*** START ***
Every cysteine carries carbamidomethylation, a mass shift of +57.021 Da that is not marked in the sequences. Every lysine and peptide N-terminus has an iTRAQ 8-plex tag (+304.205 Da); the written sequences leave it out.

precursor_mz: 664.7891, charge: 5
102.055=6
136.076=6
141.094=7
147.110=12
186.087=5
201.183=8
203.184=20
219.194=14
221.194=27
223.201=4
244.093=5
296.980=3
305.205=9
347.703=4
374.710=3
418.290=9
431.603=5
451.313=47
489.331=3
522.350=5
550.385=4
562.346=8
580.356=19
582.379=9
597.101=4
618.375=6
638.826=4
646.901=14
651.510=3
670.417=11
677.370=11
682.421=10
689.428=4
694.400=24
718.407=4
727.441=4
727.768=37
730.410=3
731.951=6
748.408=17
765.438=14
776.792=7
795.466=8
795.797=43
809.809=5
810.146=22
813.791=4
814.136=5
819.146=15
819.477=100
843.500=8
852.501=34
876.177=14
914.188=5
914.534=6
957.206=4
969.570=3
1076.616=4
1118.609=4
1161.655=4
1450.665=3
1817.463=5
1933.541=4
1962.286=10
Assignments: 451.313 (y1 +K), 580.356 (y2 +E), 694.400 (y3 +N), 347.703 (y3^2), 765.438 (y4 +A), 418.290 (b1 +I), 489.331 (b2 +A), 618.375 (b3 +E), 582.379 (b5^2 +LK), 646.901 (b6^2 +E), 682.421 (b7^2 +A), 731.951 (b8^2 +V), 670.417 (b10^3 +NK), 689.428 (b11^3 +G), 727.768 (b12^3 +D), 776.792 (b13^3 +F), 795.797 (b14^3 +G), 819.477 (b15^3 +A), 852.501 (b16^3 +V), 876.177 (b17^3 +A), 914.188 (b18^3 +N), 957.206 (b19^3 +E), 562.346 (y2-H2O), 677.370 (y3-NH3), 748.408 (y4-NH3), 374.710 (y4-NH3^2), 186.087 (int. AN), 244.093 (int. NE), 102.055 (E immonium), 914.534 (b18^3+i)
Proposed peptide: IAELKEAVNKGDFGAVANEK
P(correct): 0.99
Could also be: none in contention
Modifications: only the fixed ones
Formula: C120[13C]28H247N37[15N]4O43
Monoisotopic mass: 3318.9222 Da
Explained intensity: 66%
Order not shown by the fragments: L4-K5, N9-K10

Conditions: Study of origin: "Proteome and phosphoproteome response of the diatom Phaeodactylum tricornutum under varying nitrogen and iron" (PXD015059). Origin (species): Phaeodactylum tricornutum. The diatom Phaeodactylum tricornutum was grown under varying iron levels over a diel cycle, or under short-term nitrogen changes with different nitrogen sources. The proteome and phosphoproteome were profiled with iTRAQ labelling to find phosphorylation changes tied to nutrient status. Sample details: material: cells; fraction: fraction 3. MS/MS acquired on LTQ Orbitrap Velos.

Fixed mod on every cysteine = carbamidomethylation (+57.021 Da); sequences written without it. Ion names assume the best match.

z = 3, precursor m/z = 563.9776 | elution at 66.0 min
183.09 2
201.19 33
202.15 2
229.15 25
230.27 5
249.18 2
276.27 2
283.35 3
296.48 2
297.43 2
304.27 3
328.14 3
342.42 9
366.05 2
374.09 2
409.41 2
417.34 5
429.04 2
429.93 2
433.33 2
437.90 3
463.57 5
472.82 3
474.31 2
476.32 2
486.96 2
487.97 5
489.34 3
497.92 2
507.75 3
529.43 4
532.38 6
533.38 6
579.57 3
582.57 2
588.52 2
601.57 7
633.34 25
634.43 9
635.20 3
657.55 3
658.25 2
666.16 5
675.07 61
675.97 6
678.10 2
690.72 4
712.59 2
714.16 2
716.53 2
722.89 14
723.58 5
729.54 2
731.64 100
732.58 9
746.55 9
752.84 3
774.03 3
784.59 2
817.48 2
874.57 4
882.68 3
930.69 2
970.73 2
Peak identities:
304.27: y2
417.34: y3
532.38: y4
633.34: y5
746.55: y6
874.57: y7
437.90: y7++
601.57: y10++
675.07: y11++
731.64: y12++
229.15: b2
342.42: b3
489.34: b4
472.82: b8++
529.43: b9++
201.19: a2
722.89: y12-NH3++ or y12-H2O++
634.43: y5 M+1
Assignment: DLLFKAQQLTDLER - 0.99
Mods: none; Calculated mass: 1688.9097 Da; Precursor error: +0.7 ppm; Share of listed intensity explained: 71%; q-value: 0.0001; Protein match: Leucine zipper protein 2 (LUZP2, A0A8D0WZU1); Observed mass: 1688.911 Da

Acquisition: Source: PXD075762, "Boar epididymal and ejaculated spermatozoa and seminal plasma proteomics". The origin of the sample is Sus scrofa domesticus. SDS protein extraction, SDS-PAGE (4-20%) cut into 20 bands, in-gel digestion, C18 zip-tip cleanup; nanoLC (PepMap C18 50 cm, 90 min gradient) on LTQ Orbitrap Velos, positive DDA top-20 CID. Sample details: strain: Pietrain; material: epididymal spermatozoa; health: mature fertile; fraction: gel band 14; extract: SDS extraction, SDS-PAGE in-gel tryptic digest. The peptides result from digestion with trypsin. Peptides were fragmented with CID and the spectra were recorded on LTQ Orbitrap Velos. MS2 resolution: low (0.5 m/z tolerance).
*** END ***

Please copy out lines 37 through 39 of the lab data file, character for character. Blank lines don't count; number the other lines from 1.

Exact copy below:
718.407=4
727.441=4
727.768=37